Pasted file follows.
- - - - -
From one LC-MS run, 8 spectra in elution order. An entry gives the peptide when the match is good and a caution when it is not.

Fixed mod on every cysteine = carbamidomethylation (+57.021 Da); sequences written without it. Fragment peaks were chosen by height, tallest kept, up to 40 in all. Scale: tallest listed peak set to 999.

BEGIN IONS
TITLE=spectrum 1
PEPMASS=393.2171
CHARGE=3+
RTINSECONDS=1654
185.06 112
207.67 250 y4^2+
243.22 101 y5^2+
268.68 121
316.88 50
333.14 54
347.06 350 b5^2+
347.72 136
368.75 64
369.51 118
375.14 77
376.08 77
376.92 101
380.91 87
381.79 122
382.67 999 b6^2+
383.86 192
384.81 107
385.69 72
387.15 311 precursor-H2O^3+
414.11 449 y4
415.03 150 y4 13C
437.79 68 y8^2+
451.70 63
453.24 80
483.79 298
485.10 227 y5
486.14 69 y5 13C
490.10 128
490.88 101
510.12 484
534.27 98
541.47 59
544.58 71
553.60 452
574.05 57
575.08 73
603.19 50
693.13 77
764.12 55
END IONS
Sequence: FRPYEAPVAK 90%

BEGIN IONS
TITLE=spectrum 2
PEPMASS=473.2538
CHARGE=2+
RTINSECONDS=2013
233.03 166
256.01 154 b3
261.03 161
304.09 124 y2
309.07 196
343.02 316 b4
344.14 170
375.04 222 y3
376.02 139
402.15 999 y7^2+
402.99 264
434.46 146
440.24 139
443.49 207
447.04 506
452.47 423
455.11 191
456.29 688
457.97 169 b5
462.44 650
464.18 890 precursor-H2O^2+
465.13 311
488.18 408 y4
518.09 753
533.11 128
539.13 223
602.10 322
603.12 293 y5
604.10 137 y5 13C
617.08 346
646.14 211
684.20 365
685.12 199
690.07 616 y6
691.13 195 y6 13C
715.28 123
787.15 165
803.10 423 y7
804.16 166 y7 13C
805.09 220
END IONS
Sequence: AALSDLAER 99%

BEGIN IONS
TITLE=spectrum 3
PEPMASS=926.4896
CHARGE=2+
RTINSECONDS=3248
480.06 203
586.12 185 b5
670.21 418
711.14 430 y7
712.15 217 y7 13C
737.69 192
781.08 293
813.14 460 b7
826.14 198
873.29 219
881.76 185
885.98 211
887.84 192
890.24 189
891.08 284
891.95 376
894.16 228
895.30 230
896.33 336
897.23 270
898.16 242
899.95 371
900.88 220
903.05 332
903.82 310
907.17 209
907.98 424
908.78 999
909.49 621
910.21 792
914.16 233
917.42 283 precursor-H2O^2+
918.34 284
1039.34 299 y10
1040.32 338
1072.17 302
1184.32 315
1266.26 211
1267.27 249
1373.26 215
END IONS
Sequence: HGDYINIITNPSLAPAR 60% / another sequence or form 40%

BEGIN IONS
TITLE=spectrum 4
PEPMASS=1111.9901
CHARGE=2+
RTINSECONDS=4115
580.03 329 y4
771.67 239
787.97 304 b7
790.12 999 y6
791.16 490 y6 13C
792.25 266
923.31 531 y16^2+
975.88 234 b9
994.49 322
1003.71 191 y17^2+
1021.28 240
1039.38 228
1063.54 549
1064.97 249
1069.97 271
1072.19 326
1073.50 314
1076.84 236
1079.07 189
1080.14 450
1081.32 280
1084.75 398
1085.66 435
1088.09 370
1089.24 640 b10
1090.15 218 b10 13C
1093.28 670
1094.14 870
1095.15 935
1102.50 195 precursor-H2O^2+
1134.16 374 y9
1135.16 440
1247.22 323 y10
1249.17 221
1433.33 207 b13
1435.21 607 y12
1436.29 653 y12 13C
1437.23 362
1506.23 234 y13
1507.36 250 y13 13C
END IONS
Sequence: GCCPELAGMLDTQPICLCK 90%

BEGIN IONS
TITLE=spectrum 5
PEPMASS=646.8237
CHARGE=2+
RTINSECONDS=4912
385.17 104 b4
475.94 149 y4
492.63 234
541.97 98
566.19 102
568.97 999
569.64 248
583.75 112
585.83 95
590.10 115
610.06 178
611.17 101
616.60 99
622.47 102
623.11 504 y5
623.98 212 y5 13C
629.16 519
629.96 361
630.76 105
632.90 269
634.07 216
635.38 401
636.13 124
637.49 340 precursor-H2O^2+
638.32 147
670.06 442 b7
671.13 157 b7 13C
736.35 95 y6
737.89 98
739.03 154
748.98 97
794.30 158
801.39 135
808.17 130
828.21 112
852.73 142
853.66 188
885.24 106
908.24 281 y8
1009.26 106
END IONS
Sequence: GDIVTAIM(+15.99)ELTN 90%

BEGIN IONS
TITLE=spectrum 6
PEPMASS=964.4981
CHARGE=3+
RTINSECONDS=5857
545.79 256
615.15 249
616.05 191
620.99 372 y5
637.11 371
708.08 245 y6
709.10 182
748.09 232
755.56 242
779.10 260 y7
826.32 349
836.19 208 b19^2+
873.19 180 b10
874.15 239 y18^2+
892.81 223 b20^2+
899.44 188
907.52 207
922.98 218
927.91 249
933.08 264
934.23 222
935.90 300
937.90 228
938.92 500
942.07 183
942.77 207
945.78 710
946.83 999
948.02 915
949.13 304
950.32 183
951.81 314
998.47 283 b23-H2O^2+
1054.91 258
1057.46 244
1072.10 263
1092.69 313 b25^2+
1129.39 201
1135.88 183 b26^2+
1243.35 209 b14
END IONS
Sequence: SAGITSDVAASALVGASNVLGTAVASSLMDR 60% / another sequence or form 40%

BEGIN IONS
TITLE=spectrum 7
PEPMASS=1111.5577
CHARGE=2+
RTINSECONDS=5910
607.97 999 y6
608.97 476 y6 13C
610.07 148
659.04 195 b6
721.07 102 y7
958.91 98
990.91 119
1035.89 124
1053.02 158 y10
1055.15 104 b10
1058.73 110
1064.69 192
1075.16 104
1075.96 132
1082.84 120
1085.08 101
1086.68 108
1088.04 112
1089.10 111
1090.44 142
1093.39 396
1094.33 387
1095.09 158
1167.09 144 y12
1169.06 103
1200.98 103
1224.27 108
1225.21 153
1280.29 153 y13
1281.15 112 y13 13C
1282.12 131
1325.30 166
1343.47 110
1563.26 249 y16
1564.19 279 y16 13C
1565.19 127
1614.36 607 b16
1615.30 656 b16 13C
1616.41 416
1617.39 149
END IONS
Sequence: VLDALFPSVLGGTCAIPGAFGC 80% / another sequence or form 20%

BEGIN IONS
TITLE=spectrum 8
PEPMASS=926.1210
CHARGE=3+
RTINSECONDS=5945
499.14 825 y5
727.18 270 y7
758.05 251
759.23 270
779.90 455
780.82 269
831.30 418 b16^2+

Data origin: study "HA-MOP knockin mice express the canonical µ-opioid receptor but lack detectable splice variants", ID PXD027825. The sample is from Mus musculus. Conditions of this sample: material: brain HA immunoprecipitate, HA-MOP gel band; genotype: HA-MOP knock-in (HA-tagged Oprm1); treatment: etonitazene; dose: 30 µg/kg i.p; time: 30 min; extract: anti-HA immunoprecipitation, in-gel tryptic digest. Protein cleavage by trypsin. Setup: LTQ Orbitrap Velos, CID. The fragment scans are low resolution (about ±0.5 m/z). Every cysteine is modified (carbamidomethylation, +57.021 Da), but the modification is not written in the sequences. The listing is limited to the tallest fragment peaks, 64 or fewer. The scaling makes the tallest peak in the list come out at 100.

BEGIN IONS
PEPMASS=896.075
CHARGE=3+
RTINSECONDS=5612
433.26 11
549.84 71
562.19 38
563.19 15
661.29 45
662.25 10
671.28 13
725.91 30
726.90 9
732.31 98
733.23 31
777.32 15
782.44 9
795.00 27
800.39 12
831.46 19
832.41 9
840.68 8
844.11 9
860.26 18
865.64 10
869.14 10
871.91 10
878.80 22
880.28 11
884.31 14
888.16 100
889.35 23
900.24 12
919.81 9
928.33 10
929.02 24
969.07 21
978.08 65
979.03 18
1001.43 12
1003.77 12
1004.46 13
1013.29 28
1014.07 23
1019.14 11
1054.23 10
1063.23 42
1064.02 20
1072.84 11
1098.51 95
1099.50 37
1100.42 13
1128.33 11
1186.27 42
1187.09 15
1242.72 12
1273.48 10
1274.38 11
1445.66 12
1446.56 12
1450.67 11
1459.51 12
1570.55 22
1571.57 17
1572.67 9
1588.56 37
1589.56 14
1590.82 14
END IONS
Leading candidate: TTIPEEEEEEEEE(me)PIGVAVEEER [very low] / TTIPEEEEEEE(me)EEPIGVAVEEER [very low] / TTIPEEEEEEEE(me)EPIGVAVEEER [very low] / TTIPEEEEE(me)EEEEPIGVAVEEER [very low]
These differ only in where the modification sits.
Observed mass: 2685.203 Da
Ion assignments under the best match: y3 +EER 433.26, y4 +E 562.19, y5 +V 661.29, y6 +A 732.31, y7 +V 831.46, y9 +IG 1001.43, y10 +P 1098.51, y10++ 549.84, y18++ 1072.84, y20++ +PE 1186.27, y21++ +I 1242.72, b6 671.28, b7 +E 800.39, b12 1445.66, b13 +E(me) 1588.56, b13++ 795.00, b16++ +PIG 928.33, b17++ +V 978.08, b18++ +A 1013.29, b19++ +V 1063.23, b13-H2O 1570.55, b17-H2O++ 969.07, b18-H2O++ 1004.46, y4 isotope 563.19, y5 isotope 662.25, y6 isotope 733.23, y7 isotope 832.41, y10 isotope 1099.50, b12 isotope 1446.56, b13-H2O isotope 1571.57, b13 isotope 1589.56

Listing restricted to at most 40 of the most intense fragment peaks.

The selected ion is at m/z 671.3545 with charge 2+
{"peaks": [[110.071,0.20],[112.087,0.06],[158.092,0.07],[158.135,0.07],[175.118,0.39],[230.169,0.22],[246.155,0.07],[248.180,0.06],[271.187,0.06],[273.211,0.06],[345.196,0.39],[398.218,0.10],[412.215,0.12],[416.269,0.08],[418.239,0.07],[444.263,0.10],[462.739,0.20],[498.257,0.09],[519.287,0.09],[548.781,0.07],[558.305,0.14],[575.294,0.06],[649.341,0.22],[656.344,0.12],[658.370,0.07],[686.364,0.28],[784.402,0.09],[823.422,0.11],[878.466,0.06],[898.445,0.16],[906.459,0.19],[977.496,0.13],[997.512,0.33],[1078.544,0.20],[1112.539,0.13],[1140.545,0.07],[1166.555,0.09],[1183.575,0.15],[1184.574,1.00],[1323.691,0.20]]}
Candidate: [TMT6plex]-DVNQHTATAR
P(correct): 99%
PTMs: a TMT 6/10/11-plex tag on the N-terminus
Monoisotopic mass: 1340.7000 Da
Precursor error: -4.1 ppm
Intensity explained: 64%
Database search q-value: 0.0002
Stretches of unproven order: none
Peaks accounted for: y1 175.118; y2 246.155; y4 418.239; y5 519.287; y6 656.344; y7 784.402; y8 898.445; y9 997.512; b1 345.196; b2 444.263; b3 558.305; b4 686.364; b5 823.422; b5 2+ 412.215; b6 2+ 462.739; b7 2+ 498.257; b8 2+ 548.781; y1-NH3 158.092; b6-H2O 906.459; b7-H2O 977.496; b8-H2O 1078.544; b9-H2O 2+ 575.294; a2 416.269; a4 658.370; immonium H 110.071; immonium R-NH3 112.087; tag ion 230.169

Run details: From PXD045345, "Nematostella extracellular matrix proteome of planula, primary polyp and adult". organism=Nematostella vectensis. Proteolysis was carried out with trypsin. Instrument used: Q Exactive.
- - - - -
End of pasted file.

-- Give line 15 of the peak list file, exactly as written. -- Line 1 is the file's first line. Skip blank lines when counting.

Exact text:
347.72 136